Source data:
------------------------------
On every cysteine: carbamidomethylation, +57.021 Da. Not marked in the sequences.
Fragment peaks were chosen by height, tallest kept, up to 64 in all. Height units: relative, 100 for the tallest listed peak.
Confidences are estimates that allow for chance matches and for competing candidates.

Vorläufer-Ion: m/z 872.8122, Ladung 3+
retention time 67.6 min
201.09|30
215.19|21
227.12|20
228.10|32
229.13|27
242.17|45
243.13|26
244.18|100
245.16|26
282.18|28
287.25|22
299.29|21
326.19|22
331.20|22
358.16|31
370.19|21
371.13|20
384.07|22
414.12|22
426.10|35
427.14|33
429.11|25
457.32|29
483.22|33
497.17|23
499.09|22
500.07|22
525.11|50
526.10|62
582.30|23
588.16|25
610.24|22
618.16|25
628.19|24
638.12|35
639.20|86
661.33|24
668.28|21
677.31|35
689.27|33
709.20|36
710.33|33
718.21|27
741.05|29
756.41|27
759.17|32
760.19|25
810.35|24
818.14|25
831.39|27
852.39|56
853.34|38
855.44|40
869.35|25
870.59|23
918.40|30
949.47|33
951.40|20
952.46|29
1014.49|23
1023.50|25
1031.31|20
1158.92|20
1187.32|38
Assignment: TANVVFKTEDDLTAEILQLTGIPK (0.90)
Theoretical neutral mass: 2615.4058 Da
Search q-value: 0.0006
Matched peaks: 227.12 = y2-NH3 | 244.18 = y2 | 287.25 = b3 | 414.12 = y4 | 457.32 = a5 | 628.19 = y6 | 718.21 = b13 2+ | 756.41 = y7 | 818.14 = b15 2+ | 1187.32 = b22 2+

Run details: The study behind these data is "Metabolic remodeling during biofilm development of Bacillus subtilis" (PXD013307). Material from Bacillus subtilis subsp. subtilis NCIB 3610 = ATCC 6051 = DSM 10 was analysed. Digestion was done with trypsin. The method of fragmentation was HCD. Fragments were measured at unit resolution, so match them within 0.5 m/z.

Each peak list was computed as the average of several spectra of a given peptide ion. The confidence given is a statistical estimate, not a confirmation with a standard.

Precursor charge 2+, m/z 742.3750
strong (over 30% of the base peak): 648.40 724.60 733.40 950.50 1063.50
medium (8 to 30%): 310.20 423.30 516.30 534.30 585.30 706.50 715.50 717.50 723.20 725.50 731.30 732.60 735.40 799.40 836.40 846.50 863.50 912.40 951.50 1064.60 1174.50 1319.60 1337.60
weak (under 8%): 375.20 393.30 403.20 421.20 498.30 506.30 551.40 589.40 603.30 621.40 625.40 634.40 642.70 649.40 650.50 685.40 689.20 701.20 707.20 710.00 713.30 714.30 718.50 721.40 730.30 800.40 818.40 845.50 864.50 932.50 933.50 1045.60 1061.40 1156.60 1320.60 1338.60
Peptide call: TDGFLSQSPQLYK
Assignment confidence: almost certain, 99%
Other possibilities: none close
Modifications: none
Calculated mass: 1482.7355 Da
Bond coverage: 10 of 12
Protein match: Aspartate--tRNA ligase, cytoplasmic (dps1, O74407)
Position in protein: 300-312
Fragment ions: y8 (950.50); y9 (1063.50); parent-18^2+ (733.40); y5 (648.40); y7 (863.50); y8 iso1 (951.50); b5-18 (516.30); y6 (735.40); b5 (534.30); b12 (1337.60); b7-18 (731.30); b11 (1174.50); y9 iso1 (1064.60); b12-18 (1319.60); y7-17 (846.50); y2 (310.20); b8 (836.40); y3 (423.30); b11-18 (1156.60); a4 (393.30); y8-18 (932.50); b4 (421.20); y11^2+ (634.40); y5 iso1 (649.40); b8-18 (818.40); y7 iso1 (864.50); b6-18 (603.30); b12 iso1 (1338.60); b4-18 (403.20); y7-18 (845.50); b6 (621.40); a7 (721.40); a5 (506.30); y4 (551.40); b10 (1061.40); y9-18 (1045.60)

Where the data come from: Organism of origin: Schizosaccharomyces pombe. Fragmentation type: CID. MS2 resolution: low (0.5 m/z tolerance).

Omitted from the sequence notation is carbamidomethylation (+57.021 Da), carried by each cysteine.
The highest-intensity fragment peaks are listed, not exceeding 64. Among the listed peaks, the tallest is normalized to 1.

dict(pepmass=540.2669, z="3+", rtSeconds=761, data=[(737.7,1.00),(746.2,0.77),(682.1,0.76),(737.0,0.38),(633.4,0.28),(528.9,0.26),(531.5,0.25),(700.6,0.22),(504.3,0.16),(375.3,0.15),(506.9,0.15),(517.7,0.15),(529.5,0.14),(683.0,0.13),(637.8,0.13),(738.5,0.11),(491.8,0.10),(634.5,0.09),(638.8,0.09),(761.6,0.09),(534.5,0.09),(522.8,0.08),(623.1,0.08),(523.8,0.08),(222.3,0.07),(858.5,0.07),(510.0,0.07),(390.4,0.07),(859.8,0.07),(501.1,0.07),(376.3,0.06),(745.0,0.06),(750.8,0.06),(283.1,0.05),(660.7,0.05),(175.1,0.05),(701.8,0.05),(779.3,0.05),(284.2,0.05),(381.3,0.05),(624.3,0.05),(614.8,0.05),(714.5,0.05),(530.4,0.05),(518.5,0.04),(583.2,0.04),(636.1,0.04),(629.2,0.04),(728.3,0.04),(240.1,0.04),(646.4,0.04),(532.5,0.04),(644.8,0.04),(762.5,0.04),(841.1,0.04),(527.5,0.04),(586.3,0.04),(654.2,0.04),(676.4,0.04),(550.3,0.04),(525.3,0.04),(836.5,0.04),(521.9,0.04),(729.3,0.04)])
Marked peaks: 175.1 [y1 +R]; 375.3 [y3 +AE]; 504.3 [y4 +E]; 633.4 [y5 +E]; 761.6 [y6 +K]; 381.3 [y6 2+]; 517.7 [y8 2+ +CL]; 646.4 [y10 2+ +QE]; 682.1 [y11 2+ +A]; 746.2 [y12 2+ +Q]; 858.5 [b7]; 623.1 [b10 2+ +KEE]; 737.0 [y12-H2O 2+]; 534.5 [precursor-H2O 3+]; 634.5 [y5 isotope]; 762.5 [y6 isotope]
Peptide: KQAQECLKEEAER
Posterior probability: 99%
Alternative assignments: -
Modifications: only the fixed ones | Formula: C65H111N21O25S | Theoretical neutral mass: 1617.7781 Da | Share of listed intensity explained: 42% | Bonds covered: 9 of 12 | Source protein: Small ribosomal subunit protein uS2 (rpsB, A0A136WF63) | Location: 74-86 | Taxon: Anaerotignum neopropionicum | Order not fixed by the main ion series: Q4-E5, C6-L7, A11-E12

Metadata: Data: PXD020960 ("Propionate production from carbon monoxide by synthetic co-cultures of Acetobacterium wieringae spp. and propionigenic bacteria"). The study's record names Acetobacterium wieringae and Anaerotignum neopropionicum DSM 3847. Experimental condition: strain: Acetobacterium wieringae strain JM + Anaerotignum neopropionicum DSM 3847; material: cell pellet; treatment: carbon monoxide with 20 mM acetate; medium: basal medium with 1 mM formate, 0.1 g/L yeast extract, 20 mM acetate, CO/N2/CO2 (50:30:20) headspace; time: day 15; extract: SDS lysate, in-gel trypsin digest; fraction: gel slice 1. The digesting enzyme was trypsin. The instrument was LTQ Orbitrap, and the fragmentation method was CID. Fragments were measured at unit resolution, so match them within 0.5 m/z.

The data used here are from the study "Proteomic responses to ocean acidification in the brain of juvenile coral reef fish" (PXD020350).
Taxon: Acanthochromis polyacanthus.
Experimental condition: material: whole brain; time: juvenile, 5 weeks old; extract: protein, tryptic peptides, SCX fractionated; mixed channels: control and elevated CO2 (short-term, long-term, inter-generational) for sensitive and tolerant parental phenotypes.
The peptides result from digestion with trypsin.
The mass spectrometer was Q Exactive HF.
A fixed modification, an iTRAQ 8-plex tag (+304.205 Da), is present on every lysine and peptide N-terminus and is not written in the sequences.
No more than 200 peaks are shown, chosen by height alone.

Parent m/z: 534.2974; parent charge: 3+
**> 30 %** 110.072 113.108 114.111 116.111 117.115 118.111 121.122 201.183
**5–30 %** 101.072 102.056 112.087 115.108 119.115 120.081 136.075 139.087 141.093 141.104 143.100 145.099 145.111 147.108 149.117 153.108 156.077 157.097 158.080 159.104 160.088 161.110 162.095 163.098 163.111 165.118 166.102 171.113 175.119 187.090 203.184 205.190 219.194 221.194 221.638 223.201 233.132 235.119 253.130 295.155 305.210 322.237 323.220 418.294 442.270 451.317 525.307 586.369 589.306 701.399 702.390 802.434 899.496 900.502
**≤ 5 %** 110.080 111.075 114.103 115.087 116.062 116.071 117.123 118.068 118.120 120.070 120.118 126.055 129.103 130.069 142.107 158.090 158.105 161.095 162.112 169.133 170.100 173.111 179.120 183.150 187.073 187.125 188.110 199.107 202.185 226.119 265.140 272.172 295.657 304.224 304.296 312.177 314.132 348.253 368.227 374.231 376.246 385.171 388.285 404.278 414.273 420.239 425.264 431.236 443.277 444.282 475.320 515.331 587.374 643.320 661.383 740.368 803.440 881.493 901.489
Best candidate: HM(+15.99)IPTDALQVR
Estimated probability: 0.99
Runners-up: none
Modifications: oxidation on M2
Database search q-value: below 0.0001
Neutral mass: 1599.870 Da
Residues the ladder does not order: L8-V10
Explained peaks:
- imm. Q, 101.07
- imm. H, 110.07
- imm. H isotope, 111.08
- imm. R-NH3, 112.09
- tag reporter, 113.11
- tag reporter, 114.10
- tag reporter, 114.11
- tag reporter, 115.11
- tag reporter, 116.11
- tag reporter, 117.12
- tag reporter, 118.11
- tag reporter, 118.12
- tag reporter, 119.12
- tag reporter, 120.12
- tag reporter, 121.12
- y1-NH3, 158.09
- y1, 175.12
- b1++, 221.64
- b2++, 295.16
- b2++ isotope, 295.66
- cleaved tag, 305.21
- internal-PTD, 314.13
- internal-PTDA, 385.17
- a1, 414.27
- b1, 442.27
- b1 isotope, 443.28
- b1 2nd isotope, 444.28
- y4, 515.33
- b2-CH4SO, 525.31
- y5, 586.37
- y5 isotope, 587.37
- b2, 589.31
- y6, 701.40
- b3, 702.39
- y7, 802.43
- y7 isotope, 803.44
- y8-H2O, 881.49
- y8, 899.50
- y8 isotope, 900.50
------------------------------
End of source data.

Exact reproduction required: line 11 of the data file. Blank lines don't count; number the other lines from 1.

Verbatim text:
242.17|45